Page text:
5 inspiring stories from destinations making a difference

David Archer

8 June 2018

Our team is always looking for bright lights in the destination marketing industry – the stories that keep us optimistic and excited about the future of travel, tourism, destination marketing, and the way destination marketing organizations (DMOs) are improving people’s lives.

Readers of this blog are watching too. After reading one of our articles about profit and planet, Suzanne commented that when discussing goals for the destination, it’s important for DMOs to ask, “Whose profit?”

As in, who benefits most from tourism?

“Local community growth & benefit have to be part of the story, as should measurements around resource usage, environmental and local impact etc. Examples of how this is being done well that we are able to share will help,” she said.

So we thought we’d share some examples of DMOs and destinations that show they are committed to building a better community and seeing success beyond visitation numbers and revenue. These five destination marketing stories have recently inspired our team as we work to make the world a better place through travel.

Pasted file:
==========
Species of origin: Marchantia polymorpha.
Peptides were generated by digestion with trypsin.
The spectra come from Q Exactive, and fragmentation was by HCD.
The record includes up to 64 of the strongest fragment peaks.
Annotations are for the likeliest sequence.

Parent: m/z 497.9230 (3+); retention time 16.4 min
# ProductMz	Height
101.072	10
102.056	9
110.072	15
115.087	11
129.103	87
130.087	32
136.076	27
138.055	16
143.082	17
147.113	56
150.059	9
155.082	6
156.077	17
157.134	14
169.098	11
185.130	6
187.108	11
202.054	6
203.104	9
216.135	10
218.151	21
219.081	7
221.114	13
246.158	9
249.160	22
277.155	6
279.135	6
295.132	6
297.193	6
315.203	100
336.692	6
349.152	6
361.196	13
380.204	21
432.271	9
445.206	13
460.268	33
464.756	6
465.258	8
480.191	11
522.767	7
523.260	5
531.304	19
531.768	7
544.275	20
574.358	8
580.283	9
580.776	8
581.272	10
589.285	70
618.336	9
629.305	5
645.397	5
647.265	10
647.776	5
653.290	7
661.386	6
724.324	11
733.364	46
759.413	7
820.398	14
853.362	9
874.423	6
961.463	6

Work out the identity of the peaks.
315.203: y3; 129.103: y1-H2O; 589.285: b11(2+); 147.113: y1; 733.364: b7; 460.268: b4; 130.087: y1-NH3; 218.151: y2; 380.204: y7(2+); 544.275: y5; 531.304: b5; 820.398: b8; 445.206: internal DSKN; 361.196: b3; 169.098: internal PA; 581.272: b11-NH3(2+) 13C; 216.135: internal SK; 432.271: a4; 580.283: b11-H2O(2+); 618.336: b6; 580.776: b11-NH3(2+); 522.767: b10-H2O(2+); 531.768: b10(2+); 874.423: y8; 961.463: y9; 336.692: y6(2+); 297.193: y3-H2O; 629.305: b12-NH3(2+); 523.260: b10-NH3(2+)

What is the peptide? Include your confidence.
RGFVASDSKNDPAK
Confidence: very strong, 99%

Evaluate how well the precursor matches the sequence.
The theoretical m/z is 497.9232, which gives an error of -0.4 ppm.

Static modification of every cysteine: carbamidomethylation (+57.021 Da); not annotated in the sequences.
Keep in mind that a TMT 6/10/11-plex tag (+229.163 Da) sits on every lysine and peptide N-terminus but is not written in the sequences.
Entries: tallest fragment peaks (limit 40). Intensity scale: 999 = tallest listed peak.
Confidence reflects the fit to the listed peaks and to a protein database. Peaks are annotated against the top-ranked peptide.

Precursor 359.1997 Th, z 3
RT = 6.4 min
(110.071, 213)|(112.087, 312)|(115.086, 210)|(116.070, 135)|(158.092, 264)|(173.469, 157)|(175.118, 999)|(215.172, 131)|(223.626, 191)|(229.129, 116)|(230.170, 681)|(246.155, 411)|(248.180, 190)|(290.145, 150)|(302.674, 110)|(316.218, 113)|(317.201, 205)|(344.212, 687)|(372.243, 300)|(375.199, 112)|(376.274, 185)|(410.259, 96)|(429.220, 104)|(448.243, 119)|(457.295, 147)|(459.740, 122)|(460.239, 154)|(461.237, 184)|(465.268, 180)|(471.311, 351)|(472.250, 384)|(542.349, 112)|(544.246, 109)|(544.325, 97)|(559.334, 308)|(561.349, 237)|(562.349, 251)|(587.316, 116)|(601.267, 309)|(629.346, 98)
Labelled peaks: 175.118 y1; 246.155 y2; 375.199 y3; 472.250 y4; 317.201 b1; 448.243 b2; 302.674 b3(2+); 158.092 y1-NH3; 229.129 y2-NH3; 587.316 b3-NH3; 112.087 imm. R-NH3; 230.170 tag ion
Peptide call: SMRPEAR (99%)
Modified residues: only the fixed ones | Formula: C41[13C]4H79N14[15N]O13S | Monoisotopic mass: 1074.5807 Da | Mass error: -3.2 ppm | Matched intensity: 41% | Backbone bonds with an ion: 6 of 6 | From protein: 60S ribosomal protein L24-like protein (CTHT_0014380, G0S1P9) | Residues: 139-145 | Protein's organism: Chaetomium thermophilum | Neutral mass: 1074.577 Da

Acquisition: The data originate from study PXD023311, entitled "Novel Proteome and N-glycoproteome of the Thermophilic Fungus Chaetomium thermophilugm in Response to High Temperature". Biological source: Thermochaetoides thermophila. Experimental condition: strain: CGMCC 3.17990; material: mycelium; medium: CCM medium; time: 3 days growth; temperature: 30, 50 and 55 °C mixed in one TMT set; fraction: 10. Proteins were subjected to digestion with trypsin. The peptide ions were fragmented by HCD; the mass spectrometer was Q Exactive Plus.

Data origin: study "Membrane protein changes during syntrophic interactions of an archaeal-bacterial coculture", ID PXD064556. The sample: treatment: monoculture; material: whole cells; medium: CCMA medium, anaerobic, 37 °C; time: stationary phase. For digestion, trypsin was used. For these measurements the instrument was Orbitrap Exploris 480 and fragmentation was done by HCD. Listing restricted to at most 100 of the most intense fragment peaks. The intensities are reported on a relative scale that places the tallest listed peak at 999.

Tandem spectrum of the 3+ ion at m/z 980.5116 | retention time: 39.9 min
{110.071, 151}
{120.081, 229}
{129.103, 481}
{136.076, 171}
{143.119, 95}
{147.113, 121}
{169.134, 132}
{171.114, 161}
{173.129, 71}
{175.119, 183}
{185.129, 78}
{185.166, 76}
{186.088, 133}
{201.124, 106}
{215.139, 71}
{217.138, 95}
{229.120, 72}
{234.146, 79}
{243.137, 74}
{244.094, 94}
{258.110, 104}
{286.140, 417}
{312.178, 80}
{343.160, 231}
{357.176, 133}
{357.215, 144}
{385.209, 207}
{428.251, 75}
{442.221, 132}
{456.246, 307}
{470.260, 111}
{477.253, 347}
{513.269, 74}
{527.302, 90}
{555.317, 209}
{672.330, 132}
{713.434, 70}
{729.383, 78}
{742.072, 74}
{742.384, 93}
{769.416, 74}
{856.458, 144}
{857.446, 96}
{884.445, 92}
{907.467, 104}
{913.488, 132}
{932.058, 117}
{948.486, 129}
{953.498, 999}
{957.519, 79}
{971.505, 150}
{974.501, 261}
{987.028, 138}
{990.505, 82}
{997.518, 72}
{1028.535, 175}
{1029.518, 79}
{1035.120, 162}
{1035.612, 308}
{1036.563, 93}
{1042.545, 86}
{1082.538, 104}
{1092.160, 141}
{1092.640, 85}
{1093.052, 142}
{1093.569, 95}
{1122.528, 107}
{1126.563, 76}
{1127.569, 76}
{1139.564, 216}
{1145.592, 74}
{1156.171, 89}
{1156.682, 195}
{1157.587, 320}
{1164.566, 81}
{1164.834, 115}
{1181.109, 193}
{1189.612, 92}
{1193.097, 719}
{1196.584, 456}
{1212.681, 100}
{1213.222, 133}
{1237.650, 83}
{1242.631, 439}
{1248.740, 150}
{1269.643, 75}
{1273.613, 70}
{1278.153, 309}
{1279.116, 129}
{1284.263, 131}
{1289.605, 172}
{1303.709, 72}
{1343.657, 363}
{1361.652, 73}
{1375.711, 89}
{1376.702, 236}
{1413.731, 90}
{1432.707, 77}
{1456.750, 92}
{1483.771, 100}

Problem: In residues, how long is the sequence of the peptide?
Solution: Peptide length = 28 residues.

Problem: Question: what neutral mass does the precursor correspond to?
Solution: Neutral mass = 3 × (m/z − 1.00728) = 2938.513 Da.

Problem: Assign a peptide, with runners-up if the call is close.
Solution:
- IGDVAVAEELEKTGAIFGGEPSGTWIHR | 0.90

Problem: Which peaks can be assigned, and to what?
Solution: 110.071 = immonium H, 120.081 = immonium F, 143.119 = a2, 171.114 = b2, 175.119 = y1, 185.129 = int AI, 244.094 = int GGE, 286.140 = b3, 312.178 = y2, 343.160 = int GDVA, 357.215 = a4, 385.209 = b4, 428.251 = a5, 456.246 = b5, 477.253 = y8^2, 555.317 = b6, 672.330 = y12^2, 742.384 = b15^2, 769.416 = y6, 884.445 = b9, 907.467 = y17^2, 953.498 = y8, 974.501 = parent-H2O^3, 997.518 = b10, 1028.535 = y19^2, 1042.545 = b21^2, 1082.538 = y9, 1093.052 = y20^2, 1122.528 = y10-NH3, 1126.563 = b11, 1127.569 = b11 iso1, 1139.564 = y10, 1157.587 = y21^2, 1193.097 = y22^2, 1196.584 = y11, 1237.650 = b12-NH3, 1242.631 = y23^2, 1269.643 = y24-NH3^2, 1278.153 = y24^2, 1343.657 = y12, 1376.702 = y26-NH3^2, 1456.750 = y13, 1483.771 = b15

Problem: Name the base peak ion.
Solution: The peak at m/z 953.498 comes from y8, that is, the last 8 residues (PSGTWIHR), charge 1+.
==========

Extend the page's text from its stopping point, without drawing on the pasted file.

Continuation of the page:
Cleveland, Ohio, U.S.A. – Destination Cleveland looks to expand its work

What’s inspiring: Destination Cleveland’s mandate is moving beyond destination marketing to management to make life better for residents. It seeks to “improve the places that are of interest to travellers and also play a role in public planning policy to help shape the kind of community residents want.”

This DMO – represented among our Forum 2016 alumni – knows that its value and relevance extends far beyond promotion and other traditional marketing activities. Visitor perception of Cleveland today is shaped in part by a recent groundswell of community support and, according to the study mentioned in the headline article, is one of the factors that affect Cleveland’s desirability as a place to live and work.

By recognizing and communicating this, Destination Cleveland has earned a voice at the table of community planning.